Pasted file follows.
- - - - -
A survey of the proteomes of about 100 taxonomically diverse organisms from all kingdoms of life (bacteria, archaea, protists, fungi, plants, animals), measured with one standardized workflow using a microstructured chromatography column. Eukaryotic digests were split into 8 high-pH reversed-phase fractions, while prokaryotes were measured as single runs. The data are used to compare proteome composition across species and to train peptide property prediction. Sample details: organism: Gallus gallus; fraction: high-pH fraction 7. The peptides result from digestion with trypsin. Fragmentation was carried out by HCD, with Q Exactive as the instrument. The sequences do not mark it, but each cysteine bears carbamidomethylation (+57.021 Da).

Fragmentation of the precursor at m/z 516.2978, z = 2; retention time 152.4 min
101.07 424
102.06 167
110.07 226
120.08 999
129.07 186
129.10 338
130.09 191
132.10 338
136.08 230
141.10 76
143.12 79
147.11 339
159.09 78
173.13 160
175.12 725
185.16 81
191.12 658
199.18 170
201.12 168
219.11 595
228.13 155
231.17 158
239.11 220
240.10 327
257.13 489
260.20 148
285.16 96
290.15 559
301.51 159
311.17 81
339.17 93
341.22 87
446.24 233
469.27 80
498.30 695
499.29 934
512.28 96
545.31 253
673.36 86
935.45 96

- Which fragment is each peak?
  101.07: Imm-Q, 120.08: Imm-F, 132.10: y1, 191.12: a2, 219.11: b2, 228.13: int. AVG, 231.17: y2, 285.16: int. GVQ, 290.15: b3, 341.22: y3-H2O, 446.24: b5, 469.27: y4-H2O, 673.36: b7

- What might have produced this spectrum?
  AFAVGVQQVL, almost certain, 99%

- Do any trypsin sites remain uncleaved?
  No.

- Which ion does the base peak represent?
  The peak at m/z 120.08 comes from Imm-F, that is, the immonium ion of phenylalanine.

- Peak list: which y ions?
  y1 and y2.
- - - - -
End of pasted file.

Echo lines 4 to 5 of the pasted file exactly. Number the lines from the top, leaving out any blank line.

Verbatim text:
102.06 167
110.07 226